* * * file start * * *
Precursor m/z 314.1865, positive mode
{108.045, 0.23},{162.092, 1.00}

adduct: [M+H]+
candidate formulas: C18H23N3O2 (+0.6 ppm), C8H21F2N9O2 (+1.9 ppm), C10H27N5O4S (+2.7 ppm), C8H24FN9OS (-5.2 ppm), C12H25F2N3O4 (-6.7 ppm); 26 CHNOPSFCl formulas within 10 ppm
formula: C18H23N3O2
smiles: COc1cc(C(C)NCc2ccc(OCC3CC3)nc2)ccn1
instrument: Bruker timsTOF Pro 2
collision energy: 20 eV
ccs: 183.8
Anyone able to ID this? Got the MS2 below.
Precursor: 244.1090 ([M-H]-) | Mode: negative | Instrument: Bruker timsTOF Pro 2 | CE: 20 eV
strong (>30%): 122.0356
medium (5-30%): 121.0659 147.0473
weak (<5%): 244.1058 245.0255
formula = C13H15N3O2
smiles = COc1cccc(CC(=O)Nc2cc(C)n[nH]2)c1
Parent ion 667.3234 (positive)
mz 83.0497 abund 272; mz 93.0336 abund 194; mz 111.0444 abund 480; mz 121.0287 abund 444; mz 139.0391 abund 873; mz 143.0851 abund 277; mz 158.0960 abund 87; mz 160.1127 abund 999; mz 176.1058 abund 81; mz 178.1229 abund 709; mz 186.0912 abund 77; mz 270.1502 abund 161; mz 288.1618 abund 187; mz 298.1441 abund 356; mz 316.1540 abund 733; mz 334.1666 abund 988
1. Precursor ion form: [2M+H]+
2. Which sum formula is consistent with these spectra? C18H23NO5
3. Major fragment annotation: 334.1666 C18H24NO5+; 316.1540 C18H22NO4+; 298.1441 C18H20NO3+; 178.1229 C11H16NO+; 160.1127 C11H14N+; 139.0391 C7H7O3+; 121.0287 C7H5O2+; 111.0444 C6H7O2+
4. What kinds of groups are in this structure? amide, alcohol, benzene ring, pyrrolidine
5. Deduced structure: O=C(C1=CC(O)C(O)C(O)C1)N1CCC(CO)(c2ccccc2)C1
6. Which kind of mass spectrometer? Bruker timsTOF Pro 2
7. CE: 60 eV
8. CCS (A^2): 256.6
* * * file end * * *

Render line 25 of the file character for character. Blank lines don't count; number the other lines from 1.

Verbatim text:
7. CE: 60 eV